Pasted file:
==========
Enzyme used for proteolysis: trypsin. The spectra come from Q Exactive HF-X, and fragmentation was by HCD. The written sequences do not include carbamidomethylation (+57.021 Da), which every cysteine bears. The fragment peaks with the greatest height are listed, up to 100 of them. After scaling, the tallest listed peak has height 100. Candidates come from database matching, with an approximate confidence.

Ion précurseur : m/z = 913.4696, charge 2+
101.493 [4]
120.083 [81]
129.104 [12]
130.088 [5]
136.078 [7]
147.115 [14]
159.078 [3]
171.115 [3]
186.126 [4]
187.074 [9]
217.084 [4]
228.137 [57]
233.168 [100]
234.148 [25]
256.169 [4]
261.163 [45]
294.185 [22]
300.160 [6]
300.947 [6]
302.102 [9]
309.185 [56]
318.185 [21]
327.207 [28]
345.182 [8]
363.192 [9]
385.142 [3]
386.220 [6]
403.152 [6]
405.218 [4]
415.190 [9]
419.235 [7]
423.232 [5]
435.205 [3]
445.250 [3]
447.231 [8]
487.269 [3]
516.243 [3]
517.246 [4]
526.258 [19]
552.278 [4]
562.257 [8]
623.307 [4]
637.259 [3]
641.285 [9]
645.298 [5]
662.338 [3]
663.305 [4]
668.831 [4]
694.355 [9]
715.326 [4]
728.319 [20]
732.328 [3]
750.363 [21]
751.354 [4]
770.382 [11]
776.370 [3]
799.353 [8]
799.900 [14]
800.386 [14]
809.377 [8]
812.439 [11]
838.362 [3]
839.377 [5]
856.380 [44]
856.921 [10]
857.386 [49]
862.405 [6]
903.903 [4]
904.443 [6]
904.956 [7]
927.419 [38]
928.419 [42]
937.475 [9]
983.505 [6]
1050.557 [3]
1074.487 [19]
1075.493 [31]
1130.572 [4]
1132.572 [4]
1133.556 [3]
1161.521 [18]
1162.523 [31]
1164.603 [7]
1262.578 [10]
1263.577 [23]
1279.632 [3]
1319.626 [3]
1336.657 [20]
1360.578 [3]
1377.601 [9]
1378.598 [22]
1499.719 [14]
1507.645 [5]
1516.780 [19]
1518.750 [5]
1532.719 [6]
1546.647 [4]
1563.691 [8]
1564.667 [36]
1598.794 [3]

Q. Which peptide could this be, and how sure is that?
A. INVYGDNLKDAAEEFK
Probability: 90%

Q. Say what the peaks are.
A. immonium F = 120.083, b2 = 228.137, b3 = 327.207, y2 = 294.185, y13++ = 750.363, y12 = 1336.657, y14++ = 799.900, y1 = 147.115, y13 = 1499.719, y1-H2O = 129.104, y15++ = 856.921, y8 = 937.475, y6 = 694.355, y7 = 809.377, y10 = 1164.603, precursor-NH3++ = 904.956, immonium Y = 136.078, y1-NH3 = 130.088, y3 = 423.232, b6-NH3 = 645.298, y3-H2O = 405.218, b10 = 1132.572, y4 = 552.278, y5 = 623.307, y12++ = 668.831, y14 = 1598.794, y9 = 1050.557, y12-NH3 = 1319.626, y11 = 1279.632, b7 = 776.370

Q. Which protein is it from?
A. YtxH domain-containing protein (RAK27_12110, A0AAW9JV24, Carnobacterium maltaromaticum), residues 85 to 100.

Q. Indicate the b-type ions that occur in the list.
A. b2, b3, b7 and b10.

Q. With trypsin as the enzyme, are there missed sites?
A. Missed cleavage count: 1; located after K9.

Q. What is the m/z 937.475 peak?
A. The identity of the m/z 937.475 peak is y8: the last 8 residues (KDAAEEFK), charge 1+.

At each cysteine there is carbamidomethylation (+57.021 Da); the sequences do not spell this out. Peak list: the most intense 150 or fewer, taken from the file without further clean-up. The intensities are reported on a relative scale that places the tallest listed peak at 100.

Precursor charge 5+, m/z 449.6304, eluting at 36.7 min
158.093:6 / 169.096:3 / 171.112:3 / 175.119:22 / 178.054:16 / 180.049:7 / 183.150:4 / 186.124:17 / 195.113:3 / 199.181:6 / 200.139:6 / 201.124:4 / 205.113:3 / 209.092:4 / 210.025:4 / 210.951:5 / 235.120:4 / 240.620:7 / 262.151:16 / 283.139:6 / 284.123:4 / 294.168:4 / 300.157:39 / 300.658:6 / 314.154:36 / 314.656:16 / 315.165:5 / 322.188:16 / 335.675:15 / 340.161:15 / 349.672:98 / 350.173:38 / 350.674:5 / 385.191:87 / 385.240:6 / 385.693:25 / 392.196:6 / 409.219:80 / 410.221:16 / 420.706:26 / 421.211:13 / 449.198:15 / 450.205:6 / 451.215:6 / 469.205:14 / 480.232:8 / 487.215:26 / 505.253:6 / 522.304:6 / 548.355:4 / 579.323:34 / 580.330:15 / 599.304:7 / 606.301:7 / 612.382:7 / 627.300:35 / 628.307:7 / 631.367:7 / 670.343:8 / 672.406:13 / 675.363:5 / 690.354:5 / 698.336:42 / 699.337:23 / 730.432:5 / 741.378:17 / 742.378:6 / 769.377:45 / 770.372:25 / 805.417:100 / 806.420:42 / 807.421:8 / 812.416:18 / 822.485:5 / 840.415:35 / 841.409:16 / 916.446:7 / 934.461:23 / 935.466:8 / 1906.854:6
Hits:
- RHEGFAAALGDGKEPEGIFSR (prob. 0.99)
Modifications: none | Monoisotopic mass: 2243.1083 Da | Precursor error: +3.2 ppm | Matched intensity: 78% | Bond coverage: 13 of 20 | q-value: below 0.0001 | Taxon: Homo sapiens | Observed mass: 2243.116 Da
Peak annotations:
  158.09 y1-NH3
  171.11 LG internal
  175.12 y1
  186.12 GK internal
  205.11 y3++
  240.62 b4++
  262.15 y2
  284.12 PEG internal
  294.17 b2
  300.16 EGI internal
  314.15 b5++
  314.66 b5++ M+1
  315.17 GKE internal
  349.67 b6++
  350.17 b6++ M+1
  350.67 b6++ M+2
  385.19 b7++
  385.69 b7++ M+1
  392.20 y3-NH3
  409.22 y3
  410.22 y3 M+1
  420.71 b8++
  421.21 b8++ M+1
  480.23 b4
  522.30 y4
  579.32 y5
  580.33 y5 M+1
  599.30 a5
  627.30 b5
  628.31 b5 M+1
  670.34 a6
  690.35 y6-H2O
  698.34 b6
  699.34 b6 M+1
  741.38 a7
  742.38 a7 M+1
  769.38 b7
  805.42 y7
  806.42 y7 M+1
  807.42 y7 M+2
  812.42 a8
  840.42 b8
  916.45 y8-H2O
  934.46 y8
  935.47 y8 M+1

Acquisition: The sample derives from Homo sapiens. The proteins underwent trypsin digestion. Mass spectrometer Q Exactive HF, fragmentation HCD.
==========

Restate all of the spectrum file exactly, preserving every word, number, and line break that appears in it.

Enzyme used for proteolysis: trypsin. The spectra come from Q Exactive HF-X, and fragmentation was by HCD. The written sequences do not include carbamidomethylation (+57.021 Da), which every cysteine bears. The fragment peaks with the greatest height are listed, up to 100 of them. After scaling, the tallest listed peak has height 100. Candidates come from database matching, with an approximate confidence.

Ion précurseur : m/z = 913.4696, charge 2+
101.493 [4]
120.083 [81]
129.104 [12]
130.088 [5]
136.078 [7]
147.115 [14]
159.078 [3]
171.115 [3]
186.126 [4]
187.074 [9]
217.084 [4]
228.137 [57]
233.168 [100]
234.148 [25]
256.169 [4]
261.163 [45]
294.185 [22]
300.160 [6]
300.947 [6]
302.102 [9]
309.185 [56]
318.185 [21]
327.207 [28]
345.182 [8]
363.192 [9]
385.142 [3]
386.220 [6]
403.152 [6]
405.218 [4]
415.190 [9]
419.235 [7]
423.232 [5]
435.205 [3]
445.250 [3]
447.231 [8]
487.269 [3]
516.243 [3]
517.246 [4]
526.258 [19]
552.278 [4]
562.257 [8]
623.307 [4]
637.259 [3]
641.285 [9]
645.298 [5]
662.338 [3]
663.305 [4]
668.831 [4]
694.355 [9]
715.326 [4]
728.319 [20]
732.328 [3]
750.363 [21]
751.354 [4]
770.382 [11]
776.370 [3]
799.353 [8]
799.900 [14]
800.386 [14]
809.377 [8]
812.439 [11]
838.362 [3]
839.377 [5]
856.380 [44]
856.921 [10]
857.386 [49]
862.405 [6]
903.903 [4]
904.443 [6]
904.956 [7]
927.419 [38]
928.419 [42]
937.475 [9]
983.505 [6]
1050.557 [3]
1074.487 [19]
1075.493 [31]
1130.572 [4]
1132.572 [4]
1133.556 [3]
1161.521 [18]
1162.523 [31]
1164.603 [7]
1262.578 [10]
1263.577 [23]
1279.632 [3]
1319.626 [3]
1336.657 [20]
1360.578 [3]
1377.601 [9]
1378.598 [22]
1499.719 [14]
1507.645 [5]
1516.780 [19]
1518.750 [5]
1532.719 [6]
1546.647 [4]
1563.691 [8]
1564.667 [36]
1598.794 [3]

Q. Which peptide could this be, and how sure is that?
A. INVYGDNLKDAAEEFK
Probability: 90%

Q. Say what the peaks are.
A. immonium F = 120.083, b2 = 228.137, b3 = 327.207, y2 = 294.185, y13++ = 750.363, y12 = 1336.657, y14++ = 799.900, y1 = 147.115, y13 = 1499.719, y1-H2O = 129.104, y15++ = 856.921, y8 = 937.475, y6 = 694.355, y7 = 809.377, y10 = 1164.603, precursor-NH3++ = 904.956, immonium Y = 136.078, y1-NH3 = 130.088, y3 = 423.232, b6-NH3 = 645.298, y3-H2O = 405.218, b10 = 1132.572, y4 = 552.278, y5 = 623.307, y12++ = 668.831, y14 = 1598.794, y9 = 1050.557, y12-NH3 = 1319.626, y11 = 1279.632, b7 = 776.370

Q. Which protein is it from?
A. YtxH domain-containing protein (RAK27_12110, A0AAW9JV24, Carnobacterium maltaromaticum), residues 85 to 100.

Q. Indicate the b-type ions that occur in the list.
A. b2, b3, b7 and b10.

Q. With trypsin as the enzyme, are there missed sites?
A. Missed cleavage count: 1; located after K9.

Q. What is the m/z 937.475 peak?
A. The identity of the m/z 937.475 peak is y8: the last 8 residues (KDAAEEFK), charge 1+.

At each cysteine there is carbamidomethylation (+57.021 Da); the sequences do not spell this out. Peak list: the most intense 150 or fewer, taken from the file without further clean-up. The intensities are reported on a relative scale that places the tallest listed peak at 100.

Precursor charge 5+, m/z 449.6304, eluting at 36.7 min
158.093:6 / 169.096:3 / 171.112:3 / 175.119:22 / 178.054:16 / 180.049:7 / 183.150:4 / 186.124:17 / 195.113:3 / 199.181:6 / 200.139:6 / 201.124:4 / 205.113:3 / 209.092:4 / 210.025:4 / 210.951:5 / 235.120:4 / 240.620:7 / 262.151:16 / 283.139:6 / 284.123:4 / 294.168:4 / 300.157:39 / 300.658:6 / 314.154:36 / 314.656:16 / 315.165:5 / 322.188:16 / 335.675:15 / 340.161:15 / 349.672:98 / 350.173:38 / 350.674:5 / 385.191:87 / 385.240:6 / 385.693:25 / 392.196:6 / 409.219:80 / 410.221:16 / 420.706:26 / 421.211:13 / 449.198:15 / 450.205:6 / 451.215:6 / 469.205:14 / 480.232:8 / 487.215:26 / 505.253:6 / 522.304:6 / 548.355:4 / 579.323:34 / 580.330:15 / 599.304:7 / 606.301:7 / 612.382:7 / 627.300:35 / 628.307:7 / 631.367:7 / 670.343:8 / 672.406:13 / 675.363:5 / 690.354:5 / 698.336:42 / 699.337:23 / 730.432:5 / 741.378:17 / 742.378:6 / 769.377:45 / 770.372:25 / 805.417:100 / 806.420:42 / 807.421:8 / 812.416:18 / 822.485:5 / 840.415:35 / 841.409:16 / 916.446:7 / 934.461:23 / 935.466:8 / 1906.854:6
Hits:
- RHEGFAAALGDGKEPEGIFSR (prob. 0.99)
Modifications: none | Monoisotopic mass: 2243.1083 Da | Precursor error: +3.2 ppm | Matched intensity: 78% | Bond coverage: 13 of 20 | q-value: below 0.0001 | Taxon: Homo sapiens | Observed mass: 2243.116 Da
Peak annotations:
  158.09 y1-NH3
  171.11 LG internal
  175.12 y1
  186.12 GK internal
  205.11 y3++
  240.62 b4++
  262.15 y2
  284.12 PEG internal
  294.17 b2
  300.16 EGI internal
  314.15 b5++
  314.66 b5++ M+1
  315.17 GKE internal
  349.67 b6++
  350.17 b6++ M+1
  350.67 b6++ M+2
  385.19 b7++
  385.69 b7++ M+1
  392.20 y3-NH3
  409.22 y3
  410.22 y3 M+1
  420.71 b8++
  421.21 b8++ M+1
  480.23 b4
  522.30 y4
  579.32 y5
  580.33 y5 M+1
  599.30 a5
  627.30 b5
  628.31 b5 M+1
  670.34 a6
  690.35 y6-H2O
  698.34 b6
  699.34 b6 M+1
  741.38 a7
  742.38 a7 M+1
  769.38 b7
  805.42 y7
  806.42 y7 M+1
  807.42 y7 M+2
  812.42 a8
  840.42 b8
  916.45 y8-H2O
  934.46 y8
  935.47 y8 M+1

Acquisition: The sample derives from Homo sapiens. The proteins underwent trypsin digestion. Mass spectrometer Q Exactive HF, fragmentation HCD.